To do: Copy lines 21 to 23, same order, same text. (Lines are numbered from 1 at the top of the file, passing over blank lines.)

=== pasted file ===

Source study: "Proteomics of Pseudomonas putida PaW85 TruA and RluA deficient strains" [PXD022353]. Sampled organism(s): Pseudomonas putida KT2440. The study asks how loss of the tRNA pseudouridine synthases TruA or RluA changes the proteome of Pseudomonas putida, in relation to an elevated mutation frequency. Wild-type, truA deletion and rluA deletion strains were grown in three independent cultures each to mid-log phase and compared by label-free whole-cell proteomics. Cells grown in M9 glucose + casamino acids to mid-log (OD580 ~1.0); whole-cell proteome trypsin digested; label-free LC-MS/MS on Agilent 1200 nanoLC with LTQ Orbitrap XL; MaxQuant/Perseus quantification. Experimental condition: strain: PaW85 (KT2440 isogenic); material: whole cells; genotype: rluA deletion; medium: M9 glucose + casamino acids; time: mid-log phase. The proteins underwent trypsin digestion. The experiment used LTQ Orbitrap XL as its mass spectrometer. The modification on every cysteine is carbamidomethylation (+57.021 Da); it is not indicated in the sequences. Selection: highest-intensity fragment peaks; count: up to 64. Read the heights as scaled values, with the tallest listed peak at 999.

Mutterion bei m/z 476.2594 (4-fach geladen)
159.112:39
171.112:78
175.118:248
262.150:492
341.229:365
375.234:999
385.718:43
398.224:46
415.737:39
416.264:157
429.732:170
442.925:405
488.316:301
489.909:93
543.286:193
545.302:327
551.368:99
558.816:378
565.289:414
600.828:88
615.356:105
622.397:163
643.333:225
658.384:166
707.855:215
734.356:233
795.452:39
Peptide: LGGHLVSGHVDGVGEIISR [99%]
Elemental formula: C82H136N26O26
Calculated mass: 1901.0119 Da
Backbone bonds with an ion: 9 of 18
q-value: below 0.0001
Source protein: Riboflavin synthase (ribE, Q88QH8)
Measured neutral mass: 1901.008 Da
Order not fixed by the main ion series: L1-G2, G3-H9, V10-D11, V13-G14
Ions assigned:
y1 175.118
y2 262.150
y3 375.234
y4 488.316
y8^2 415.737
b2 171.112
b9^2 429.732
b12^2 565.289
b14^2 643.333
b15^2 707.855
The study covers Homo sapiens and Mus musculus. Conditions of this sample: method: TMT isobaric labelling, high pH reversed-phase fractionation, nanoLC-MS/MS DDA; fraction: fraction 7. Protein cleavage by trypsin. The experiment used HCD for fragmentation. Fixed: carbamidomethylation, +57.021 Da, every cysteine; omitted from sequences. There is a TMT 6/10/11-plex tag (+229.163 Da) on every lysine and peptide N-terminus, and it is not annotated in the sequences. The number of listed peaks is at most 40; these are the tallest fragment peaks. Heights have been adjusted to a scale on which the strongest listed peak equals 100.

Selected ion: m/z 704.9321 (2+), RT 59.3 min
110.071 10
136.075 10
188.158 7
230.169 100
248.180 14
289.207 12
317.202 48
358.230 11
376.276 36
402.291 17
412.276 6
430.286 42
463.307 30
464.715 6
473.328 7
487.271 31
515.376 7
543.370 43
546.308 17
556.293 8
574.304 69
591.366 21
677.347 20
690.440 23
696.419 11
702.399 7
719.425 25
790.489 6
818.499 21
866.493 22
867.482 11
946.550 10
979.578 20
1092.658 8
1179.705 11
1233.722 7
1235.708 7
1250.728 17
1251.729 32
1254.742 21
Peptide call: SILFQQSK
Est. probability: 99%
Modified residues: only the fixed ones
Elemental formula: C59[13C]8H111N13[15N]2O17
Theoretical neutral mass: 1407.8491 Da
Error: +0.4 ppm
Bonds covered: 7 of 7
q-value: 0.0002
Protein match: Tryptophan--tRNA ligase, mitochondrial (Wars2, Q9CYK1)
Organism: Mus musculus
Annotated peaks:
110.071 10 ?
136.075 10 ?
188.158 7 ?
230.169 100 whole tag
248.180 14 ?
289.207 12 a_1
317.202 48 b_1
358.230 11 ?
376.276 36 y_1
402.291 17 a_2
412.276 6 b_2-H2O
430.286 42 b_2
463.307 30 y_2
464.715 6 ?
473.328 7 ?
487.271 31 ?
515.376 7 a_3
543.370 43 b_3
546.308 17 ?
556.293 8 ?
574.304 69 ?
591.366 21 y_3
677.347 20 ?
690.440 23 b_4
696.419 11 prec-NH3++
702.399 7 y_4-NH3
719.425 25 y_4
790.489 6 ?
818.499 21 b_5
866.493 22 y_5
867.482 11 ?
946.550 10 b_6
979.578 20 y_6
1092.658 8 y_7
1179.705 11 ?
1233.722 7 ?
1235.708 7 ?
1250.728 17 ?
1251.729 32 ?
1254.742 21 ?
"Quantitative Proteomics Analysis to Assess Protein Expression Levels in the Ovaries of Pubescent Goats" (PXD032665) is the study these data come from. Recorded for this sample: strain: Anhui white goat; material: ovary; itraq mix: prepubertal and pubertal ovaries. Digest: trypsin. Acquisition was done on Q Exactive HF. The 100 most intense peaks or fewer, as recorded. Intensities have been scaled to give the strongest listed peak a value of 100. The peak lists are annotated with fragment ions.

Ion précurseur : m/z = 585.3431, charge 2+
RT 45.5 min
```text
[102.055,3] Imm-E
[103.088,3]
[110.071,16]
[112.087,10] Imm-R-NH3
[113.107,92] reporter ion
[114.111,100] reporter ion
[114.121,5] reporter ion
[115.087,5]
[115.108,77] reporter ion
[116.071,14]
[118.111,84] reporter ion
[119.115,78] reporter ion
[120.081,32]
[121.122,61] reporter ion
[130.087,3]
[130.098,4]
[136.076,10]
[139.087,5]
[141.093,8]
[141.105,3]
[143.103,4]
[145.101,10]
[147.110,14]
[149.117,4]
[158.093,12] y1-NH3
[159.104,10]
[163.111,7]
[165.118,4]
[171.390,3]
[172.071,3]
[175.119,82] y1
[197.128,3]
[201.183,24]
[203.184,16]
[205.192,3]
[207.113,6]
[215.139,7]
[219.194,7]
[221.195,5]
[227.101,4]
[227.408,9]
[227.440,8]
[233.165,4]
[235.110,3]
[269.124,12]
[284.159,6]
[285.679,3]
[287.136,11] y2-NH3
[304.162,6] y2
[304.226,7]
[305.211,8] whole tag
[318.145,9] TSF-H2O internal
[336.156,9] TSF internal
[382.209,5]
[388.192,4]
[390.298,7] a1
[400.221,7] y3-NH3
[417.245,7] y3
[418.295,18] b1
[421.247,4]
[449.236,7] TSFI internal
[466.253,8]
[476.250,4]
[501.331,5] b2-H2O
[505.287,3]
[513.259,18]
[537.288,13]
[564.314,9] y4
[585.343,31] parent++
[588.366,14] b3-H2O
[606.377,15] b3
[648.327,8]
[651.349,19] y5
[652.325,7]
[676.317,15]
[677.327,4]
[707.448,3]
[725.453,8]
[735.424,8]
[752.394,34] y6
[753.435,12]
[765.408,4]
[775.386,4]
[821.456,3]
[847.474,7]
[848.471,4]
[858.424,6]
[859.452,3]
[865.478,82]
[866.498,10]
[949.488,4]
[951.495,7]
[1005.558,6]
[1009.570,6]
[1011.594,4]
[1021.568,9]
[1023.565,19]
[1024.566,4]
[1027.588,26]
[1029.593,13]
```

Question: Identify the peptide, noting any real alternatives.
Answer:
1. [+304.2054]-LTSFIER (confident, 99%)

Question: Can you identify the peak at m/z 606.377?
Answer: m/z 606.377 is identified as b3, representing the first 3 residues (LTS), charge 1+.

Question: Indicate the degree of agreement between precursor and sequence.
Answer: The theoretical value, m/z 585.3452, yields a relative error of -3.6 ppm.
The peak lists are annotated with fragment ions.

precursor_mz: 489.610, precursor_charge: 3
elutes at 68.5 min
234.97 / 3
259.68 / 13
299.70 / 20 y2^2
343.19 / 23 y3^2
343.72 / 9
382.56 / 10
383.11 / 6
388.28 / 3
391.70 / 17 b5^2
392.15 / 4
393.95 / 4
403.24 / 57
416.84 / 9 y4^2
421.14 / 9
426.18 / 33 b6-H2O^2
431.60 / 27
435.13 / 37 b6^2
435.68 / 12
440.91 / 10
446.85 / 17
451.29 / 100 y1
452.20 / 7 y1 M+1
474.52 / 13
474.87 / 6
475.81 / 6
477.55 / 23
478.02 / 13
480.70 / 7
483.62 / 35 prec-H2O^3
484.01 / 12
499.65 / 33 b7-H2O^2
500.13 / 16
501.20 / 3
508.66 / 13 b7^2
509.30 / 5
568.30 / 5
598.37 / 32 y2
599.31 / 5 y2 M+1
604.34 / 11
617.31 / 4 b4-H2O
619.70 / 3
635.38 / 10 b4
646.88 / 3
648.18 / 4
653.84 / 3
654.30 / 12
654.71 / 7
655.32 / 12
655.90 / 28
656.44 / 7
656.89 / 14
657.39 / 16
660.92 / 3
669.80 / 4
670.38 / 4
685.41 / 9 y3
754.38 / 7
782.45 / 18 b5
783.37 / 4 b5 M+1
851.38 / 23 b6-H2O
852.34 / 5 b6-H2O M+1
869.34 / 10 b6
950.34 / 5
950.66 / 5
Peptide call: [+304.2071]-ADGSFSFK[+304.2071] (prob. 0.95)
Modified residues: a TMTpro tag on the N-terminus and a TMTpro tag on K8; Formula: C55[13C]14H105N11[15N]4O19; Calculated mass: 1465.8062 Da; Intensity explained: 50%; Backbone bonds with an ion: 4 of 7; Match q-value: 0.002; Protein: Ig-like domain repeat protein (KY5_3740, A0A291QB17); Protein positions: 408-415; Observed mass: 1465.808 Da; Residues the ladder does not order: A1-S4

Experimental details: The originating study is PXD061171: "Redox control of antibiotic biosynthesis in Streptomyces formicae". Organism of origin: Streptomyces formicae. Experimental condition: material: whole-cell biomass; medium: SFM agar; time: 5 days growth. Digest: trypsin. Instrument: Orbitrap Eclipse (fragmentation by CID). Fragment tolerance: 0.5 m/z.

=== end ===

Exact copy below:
565.289:414
600.828:88
615.356:105